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[tuh-reyn] /təˈreɪn/
a tract of land, especially as considered with reference to its natural features, military advantages, etc.
Geology, terrane.
Origin of terrain
1720-30; < FrenchVulgar Latin *terrānum, noun use of neuter of *terrānus of land. See terra, -an Unabridged
Based on the Random House Dictionary, © Random House, Inc. 2015.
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Examples from the web for terrain
  • The birds, scratching new terrain, grabbing low-hanging fruit from tomato plants.
  • The terrain is too lava-choked to handle singletrack, but there are a number of dirt roads to ride.
  • The catfish has successfully adapted to life in swampy patches of forest terrain, the researchers say.
  • Big, thick footpads help them navigate the rough rocky terrain and shifting desert sands.
  • Many will do whatever it takes, often risking their lives by crossing treacherous terrain.
  • They are adapted to the extremes of weather and terrain of this region, making them valuable forms of transportation.
  • When he did this, he found that many seemingly random terrain features matched up.
  • Then, create a poster based on the animals and terrain that you have seen.
  • Rugged mountains dominate the terrain and make the building of roads and other infrastructure difficult and expensive.
  • They cannot, for example, cross rocky terrain or ravines.
British Dictionary definitions for terrain


/təˈreɪn; ˈtɛreɪn/
ground or a piece of ground, esp with reference to its physical character or military potential: radio reception can be difficult in mountainous terrain, a rocky terrain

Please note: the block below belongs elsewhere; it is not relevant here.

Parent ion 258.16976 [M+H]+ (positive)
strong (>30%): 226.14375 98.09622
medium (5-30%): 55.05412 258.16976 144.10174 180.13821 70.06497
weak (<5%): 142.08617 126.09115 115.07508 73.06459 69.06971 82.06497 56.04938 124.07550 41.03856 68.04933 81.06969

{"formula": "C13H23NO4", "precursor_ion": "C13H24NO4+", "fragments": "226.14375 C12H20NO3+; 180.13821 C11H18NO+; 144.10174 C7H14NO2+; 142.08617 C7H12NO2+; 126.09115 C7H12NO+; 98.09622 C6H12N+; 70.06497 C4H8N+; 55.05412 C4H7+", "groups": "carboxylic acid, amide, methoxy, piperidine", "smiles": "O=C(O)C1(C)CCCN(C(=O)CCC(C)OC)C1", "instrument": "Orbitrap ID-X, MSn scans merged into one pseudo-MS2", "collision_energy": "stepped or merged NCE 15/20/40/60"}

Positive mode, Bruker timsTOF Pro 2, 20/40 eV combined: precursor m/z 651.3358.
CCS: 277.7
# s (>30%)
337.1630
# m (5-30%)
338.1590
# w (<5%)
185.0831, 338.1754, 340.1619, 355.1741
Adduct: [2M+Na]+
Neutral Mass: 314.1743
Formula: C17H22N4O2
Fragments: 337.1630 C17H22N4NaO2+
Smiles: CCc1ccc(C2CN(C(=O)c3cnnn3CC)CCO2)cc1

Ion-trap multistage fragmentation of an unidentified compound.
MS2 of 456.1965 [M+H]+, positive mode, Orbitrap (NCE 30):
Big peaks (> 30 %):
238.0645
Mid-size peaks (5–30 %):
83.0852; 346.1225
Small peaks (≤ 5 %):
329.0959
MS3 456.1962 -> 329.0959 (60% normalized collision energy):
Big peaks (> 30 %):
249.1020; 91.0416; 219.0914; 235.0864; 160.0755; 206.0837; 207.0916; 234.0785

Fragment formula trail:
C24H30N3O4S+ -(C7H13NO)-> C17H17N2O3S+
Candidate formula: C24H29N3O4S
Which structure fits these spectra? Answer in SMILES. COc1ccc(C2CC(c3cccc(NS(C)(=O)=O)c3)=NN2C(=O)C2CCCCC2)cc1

a variant spelling of terrane
Word Origin
C18: from French, ultimately from Latin terrēnum ground, from terra earth


a series of rock formations, esp one having a prevalent type of rock
an allochthonous, fault-bounded section of the earth's crust
Word Origin
C19: see terrain
Collins English Dictionary - Complete & Unabridged 2012 Digital Edition
© William Collins Sons & Co. Ltd. 1979, 1986 © HarperCollins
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Word Origin and History for terrain

1727, "ground for training horses," from French terrain "piece of earth, ground, land," from Old French (12c.), from Vulgar Latin *terranum, from Latin terrenum "land, ground," from neuter of terrenus "of earth, earthly," from terra "earth, land," literally "dry land" (as opposed to "sea"); from PIE root *ters- "to dry" (cf. Sanskrit tarsayati "dries up," Avestan tarshu- "dry, solid," Greek teresesthai "to become or be dry," Latin torrere "dry up, parch," Gothic þaursus "dry, barren," Old High German thurri, German dürr, Old English þyrre "dry;" Old English þurstig "thirsty"). Meaning "tract of country, considered with regard to its natural features" first attested 1766.

Online Etymology Dictionary, © 2010 Douglas Harper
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